The Stahlman family and Goldberg are interested in selling their land — for about $9 million and $3 million. McClellan uses the red brick building on Union Street to store cars and has an offer of $3 million. He isn’t interested in selling — nor is the bar association, which gets “significant” income from the two parcels. Sandag’s appraiser valued those properties at just under $12 million, according to Sandag documents.

Goldberg and McClellan did not return calls for information and comment.

Scott Ward, who runs A Street Auto Repair, says the shop has been in the family for three generations. The shop has six employees, and he’s getting ready to start looking for a new place.

“They’re developing so much downtown that mom-and-pop shops have to leave,” he said. “So I don’t know when it will happen, but they’re telling me it will.”

The bar association and the Townsend trust are not interested in selling the land and have begun to look at how Sandag chose the land in the first place, how it certified its environmental review before the project was defined, and, most of all, they’re trying to figure out what Sandag is trying to do.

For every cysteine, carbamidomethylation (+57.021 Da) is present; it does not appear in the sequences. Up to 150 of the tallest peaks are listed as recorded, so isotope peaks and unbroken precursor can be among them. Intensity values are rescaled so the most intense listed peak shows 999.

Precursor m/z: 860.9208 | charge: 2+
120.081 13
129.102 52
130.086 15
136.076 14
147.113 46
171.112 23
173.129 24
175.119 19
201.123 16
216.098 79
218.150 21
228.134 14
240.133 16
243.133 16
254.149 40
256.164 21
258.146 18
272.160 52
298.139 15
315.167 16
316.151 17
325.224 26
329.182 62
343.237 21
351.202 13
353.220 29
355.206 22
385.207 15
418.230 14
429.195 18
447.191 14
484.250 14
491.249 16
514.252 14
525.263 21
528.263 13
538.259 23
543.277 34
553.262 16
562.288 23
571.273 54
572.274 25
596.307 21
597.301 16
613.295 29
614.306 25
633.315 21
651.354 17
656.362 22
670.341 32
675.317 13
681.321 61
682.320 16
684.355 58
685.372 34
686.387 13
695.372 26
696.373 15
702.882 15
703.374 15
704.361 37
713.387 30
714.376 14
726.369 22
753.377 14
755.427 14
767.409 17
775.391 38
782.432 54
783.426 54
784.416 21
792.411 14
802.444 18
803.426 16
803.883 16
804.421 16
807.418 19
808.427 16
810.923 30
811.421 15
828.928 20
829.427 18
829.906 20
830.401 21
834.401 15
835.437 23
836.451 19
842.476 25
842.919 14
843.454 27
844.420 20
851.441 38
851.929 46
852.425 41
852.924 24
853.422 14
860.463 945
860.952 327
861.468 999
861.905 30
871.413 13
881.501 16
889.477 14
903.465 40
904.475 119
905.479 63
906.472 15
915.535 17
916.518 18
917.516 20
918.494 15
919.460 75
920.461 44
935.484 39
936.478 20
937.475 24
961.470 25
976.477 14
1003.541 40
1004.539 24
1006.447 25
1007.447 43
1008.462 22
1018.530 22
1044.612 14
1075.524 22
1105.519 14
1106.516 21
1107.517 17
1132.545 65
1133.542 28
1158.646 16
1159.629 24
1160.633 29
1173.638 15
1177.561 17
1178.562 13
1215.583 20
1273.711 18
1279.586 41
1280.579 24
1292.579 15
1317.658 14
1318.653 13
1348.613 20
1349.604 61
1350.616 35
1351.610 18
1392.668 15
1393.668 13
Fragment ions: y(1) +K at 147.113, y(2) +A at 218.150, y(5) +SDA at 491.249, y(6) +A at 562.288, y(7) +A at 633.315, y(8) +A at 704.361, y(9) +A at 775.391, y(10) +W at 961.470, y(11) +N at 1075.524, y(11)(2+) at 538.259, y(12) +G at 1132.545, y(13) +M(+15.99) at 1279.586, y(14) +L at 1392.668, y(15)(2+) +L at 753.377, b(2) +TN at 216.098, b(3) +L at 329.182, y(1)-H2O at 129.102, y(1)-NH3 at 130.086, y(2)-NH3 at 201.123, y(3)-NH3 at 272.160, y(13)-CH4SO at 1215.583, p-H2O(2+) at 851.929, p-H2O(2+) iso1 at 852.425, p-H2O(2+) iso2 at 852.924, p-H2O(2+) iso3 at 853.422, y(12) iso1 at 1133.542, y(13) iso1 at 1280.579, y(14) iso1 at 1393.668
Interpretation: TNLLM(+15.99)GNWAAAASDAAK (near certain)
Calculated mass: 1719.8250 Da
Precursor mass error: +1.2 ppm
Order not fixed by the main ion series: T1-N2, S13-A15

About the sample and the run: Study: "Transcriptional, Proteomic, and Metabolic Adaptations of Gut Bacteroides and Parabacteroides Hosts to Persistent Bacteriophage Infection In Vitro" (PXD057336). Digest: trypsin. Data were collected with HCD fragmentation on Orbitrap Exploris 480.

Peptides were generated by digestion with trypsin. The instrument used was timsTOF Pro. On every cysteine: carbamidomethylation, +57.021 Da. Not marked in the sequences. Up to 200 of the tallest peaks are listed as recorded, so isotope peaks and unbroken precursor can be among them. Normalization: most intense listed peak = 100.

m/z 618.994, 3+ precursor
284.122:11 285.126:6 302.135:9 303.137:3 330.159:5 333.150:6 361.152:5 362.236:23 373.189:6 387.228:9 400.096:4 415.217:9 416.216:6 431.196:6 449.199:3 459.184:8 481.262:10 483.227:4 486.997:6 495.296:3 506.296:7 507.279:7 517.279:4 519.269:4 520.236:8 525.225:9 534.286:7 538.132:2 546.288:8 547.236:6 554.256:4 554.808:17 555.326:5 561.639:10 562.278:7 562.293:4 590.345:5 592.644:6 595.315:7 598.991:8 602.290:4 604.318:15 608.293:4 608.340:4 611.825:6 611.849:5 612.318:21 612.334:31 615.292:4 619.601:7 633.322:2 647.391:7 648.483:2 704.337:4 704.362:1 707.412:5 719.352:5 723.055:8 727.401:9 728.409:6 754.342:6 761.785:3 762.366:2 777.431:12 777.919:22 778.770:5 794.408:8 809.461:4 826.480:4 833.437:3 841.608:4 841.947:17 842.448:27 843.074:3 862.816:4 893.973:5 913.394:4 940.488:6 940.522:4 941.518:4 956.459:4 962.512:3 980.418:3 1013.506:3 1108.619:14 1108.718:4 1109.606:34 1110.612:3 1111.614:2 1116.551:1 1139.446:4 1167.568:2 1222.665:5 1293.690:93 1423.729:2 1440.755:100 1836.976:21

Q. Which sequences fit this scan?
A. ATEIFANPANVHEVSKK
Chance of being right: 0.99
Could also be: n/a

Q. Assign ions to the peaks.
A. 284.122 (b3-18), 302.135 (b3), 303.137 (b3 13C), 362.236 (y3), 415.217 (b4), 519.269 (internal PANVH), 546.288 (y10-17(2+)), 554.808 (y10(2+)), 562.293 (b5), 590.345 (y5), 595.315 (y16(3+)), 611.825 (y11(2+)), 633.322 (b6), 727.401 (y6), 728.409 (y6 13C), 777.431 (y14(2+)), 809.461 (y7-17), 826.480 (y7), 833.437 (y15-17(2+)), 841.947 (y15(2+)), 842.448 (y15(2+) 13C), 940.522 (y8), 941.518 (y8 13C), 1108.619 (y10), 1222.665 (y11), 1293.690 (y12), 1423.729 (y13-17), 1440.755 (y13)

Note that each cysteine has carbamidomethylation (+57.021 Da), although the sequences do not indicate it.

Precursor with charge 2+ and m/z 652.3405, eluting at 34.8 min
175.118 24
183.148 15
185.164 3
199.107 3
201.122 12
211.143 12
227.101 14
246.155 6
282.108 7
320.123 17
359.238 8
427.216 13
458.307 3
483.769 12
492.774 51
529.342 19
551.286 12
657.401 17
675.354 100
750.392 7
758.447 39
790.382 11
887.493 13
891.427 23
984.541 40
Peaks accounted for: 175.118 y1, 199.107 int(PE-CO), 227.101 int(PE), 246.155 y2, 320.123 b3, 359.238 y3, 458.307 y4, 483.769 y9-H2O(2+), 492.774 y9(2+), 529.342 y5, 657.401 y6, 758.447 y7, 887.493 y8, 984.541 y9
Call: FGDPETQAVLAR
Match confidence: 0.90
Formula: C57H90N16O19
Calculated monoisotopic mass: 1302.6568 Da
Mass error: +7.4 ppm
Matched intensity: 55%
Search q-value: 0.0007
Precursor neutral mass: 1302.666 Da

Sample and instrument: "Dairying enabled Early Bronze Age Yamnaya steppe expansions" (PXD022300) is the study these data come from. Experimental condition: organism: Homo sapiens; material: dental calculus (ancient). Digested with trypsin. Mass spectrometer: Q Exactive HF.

“Sandag has not articulated an actual project that can be a public use, and without it, cannot rely on eminent domain without a cognizable project,” said Vinaccia of the bar association. “There are indications that it’s a bus stopover with a small building for bathrooms but there are documents that show they plan to bring in a developer to build for private use.”

Sandag’s lawyer said that the ground is for public use, but the air and subsurface rights can be used for other purposes.

“We believe Sandag’s true intent is to use this land for a private development, which is not an appropriate use for eminent domain,” Vinaccia added.

In November, the regional association voted to delay eminent domain action until staff met with the resistant owners to try and negotiate a deal they'd find acceptable.